WFMY News 2 spoke with cable customers today. One man said he feels like a “hostage” to his cable company because they have a monopoly on TV, Internet and phone bundles. A woman said cable and satellite companies drive her “crazy,” so she gave up and now simply rents movies.

“I am happy, but it’s hard times. I have three children. We live on one income,” Jamie Rettie, a Time Warner Cable customer told News 2. Whether she switches to AT&T or not, she’s said she’s hoping for a change in her bill.

“Hopefully they’ll keep competing against each another and have better and better prices for their services,” she said. “(I’ll) wait out my contract and we’ll see what happens.”

Some residents, like Thomas, are left picking the lesser of two evils:

“I don’t know who’s worse at their game, as Time Warner Cable and AT&T are both evil corporate entities that care only about their bottom line,” he writes. “Search the Internet and understand this service limits the amount of TV’s that can be used at one time.”

http://www.phillipdampier.com/video/Greensboro Media Cover U-Verse Launch 9-13-10.flv

Watch several news reports from Triad area TV stations about the introduction of AT&T U-verse.  In order, we include reports from WXII, WGHP, and WFMY-TV.  (7 minutes)

Currently there are 2 comments on this Article:

  1. Tim says:

    I agree that Uverse doesn’t bring hardly any competition to Time Warner. I am an Uverse customer and the ONLY reason why I went with Uverse was because of the better upload speed, 1.5Mbps compared to Time Warners 512Kbps. The HD is ok but you can see compression anomolies. I think they only allocate roughly 6Mbps to HD content overall. The prices are either on par with Time Warner, almost like these guys have an agreement in place behind closed doors, or are even more expensive in regards to certain offerings. AT&T Uverse like to nickel and dime you that is for sure. We complained about paying an extra $10/month for HD channels and threatened to go to Time Warner where the HD is free. They gave us free HD for a year so I will have to complain again eventually. I also pointed out to them that local HD channels are already free OTA and was dismayed why they would charge for those at all. They charge you $15/month for a DVR if you don’t have their U200 or higher service. We elected to not have a DVR because of this. Also, the system isn’t without its flaws. The audio sometimes stutters or goes out of sync. The video will freeze or it will disappear and you will get a blue Uverse welcome screen. It doesn’t happen often but it does happen I think more than it should.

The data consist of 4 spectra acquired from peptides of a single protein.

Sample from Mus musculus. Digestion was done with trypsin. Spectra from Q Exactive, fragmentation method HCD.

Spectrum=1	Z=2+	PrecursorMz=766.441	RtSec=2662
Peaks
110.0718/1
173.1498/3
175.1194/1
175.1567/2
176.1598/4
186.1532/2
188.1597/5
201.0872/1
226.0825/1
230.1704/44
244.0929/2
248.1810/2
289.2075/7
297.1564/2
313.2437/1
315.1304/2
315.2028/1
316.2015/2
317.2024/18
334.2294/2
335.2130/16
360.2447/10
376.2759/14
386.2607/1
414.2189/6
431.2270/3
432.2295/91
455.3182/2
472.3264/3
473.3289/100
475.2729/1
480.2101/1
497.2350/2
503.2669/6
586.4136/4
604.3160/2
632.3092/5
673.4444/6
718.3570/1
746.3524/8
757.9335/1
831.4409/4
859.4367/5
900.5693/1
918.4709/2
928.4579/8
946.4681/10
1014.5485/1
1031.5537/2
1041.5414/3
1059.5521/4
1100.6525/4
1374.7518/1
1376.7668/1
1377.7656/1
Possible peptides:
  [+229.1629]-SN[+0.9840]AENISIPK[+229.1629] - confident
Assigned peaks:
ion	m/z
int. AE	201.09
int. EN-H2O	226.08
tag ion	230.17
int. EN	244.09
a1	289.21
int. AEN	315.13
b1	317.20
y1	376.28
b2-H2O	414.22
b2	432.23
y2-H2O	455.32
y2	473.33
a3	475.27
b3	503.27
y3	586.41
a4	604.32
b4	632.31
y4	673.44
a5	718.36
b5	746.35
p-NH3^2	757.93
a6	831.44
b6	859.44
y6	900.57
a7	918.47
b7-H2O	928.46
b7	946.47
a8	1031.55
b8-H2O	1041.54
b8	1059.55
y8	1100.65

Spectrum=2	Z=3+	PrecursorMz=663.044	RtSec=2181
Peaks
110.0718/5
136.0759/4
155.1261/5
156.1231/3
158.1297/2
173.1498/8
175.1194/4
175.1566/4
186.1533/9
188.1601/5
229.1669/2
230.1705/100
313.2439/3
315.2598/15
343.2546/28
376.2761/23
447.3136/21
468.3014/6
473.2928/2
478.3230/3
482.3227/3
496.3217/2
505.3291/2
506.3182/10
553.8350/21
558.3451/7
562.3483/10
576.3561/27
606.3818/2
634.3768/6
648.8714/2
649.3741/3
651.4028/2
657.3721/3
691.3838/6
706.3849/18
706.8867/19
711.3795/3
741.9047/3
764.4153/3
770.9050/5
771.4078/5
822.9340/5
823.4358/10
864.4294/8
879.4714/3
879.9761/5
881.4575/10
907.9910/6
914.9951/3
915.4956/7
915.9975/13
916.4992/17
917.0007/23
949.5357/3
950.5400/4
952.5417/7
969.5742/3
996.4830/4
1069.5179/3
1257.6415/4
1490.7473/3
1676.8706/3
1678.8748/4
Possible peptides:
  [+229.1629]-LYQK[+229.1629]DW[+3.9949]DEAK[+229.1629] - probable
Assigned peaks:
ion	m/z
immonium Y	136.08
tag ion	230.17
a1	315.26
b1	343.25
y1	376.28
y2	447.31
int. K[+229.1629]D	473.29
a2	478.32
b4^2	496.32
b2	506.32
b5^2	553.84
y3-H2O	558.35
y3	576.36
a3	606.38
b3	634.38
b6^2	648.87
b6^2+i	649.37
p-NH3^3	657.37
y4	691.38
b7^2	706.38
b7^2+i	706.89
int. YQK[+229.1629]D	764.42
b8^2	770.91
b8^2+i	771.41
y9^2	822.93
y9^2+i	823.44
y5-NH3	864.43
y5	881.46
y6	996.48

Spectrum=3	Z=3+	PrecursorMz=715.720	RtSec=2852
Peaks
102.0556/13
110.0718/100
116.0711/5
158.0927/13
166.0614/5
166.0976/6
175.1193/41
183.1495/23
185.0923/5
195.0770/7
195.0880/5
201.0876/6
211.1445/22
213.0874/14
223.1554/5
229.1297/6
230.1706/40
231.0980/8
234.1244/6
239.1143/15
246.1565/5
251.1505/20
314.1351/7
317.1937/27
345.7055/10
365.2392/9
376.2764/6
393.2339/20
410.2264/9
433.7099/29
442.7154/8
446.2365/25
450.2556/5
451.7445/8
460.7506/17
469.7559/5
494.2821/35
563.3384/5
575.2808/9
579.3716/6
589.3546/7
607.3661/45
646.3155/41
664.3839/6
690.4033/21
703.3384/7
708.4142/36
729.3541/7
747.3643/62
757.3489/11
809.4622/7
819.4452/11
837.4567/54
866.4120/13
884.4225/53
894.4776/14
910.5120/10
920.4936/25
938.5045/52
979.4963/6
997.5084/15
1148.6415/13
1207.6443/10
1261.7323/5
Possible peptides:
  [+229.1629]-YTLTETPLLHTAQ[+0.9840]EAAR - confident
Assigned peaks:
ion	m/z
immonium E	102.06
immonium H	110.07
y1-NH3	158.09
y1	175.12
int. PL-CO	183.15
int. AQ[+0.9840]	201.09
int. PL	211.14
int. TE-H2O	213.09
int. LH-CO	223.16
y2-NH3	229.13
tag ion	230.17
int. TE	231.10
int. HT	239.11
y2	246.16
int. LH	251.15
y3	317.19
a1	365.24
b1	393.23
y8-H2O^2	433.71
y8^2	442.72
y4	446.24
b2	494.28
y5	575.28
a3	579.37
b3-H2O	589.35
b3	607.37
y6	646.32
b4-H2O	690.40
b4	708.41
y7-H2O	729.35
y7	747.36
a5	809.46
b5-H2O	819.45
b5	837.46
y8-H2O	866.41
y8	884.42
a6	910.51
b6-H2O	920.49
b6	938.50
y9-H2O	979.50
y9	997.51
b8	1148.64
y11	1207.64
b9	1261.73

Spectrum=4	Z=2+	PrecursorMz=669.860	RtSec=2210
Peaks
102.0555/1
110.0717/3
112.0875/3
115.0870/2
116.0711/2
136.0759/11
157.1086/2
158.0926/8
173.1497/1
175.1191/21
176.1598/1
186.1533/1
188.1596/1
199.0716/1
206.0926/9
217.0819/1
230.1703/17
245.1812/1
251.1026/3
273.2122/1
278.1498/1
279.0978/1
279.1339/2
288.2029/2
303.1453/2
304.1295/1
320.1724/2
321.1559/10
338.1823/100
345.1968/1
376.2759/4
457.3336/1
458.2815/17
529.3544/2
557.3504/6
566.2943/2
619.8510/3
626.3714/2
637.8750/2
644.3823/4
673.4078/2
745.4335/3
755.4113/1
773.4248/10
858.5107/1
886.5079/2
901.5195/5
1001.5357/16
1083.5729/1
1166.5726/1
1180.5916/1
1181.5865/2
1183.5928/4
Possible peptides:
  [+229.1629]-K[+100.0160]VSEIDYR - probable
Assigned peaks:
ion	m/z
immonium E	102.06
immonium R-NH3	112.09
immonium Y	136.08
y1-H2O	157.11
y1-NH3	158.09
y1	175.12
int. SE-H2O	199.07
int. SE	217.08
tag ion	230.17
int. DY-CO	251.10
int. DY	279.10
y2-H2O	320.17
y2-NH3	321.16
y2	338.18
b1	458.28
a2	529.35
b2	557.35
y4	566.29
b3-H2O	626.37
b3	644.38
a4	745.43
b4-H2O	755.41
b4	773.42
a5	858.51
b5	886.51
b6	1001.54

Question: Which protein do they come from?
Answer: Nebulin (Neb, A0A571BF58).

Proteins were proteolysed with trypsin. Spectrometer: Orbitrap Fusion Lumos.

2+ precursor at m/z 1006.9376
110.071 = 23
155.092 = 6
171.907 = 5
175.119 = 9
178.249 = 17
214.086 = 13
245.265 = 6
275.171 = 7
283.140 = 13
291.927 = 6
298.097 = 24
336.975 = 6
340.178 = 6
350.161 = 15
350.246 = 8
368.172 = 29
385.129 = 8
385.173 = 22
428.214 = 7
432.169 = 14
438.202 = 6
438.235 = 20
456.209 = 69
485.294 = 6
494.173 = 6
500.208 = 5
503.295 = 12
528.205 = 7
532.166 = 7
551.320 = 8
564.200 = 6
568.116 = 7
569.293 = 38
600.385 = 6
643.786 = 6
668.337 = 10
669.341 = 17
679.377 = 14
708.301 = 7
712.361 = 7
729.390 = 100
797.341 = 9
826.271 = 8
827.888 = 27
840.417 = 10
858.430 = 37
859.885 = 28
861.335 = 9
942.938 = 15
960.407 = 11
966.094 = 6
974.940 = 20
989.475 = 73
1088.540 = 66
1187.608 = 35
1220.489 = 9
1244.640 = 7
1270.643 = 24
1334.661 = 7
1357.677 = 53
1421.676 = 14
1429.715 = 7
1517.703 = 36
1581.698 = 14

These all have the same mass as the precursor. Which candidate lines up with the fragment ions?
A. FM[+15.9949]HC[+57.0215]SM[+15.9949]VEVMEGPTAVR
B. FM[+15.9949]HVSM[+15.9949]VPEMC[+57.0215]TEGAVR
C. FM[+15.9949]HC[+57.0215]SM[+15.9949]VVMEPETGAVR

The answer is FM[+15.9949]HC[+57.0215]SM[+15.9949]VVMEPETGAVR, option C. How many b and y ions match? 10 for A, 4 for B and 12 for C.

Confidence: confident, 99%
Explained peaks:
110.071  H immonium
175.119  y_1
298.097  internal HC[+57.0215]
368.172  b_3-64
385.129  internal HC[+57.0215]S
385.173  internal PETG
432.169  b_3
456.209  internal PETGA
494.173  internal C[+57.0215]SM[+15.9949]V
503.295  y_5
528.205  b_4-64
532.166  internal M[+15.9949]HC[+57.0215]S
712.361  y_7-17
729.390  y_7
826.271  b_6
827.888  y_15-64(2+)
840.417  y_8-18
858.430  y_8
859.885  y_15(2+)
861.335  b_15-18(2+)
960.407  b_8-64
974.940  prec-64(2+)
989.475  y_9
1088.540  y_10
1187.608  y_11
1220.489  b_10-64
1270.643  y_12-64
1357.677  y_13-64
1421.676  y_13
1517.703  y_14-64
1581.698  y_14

The only thing good really about it was the installation. The installation guy did a good job installing Cat 5 cable. He even fixed the horrendous installation job Time Warner did even though I told him he didn’t have to. We did get the installation free through a promotion and if it wasn’t free, then I wouldn’t of had it installed.

    Personally, I am hoping here soon to be cutting the cord with the cable company and getting a box that can stream video either over the Internet or from my PC. I would of done this years ago but my wife has been holding us back in that regard. However, I think I have finally convinced her to since prices keep going up if not several times a year.